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2notesmidtermf11

# 2notesmidtermf11 - Notes for Use During the Midterm Exam...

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Notes for Use During the Midterm Exam; Stat 371; Fall 2011 Not on exam: Finite populations; formula for computing Poisson probabilities by hand; LLN. Probability. A chance mechanism (CM), when operated, produces an outcome. The sample space is the collection of all possible outcomes of the CM. An event is any collection of outcomes. Before the CM is operated, the probability of the event A , denoted by P ( A ) , is a number that measures the likelihood that A will occur. If we assume the ELC, then each possible outcome is equally likely to occur. If we assume the ELC, then we assign probabilities to events as follows. For any event A , P ( A ) = The number of outcomes in A The number of outcomes in S . If we do not assume the ELC, there are two possibilities. 1. Suppose that the sample space is finite and consists of k possible outcomes: 1 , 2 , . . . k . The probability of outcome j is denoted by p j . Each p j 0 and they sum to one. 2. Suppose that the sample space is an infinite sequence and consists of possible outcomes: 0 , 1 , 2 , . . . . The probability of outcome j is denoted by p j . Each p j 0 and they sum to one. If A and B are events, then (A or B) is the event that contains all elements that are in A and/or B; (AB) is the event that contains all elements that are in both A and B. Two events, A and B, are called disjoint or mutually exclusive if they have no elements in common; in other words, if AB is the empty set. The Rules of Probability. 1. The probability of the sample space equals 1. 2. For any event A , 0 P ( A ) 1 . 3. If A and B are disjoint events, then P ( A or B ) = P ( A ) + P ( B ) . 4. P ( A c ) = 1 - P ( A ) . 5. If A is a subset of B , then P ( A ) P ( B ) . 6. For any events A and B , P ( A or B ) = P ( A ) + P ( B ) - P ( AB ) . Trials. Consider repeated operations of a CM. Each operation is called a trial and yields the value of a random variable. The random variables are denoted by X 1 for the first trial, X 2 for the second trial, and so on. Trials are i.i.d. if, and only if, the X i ’s all have the same probability distribution (i.d.) and they are independent. The major consequence of independence is the multiplication rule. For example, P ( X 1 = 3 , X 2 = 1 , X 3 = 4) = P ( X 1 = 3) P ( X 2 = 1) P ( X 3 = 4) .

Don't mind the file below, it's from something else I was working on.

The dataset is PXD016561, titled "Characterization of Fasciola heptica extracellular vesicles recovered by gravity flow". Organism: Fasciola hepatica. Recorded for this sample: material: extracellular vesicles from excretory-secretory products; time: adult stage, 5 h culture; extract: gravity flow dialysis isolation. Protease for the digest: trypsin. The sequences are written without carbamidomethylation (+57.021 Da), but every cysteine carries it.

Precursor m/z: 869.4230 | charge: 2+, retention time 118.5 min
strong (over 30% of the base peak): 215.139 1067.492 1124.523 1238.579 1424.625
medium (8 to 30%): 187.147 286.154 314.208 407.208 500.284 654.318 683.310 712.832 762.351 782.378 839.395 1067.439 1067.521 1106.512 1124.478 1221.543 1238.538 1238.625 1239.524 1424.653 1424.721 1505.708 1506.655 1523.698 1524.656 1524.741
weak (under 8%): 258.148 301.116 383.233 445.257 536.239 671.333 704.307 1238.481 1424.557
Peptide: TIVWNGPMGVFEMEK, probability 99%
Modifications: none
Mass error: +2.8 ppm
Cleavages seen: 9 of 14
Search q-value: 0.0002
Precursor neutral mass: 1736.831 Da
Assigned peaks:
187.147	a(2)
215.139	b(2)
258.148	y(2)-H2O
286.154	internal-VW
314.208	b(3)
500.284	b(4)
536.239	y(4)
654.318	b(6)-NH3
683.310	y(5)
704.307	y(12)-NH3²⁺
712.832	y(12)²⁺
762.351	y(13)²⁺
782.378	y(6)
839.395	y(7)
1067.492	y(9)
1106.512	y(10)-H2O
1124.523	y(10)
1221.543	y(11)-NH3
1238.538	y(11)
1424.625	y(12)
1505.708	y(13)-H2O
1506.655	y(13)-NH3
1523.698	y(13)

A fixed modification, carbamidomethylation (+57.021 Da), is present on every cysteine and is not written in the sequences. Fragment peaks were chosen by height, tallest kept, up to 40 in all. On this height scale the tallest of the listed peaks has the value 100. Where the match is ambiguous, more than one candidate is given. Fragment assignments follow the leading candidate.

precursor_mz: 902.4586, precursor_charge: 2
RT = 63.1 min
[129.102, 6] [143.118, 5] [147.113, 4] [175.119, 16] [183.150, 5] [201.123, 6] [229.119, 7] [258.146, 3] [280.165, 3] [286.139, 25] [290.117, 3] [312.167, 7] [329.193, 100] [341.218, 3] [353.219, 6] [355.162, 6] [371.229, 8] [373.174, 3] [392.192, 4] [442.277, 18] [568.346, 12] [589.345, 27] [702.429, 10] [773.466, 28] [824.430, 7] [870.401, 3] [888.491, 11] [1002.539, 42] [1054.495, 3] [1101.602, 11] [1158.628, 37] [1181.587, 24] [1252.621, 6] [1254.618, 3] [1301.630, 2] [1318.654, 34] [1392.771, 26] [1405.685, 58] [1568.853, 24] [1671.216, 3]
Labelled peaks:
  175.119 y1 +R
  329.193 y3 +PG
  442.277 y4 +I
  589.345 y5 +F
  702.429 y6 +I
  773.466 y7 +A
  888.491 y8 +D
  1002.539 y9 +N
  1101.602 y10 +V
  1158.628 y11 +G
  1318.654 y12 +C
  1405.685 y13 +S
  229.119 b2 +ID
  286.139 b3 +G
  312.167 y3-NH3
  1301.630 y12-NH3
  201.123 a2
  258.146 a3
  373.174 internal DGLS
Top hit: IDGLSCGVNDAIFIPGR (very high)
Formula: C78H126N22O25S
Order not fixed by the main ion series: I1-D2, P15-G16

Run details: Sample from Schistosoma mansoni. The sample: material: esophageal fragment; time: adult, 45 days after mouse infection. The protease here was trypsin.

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2notesmidtermf11 - Notes for Use During the Midterm Exam...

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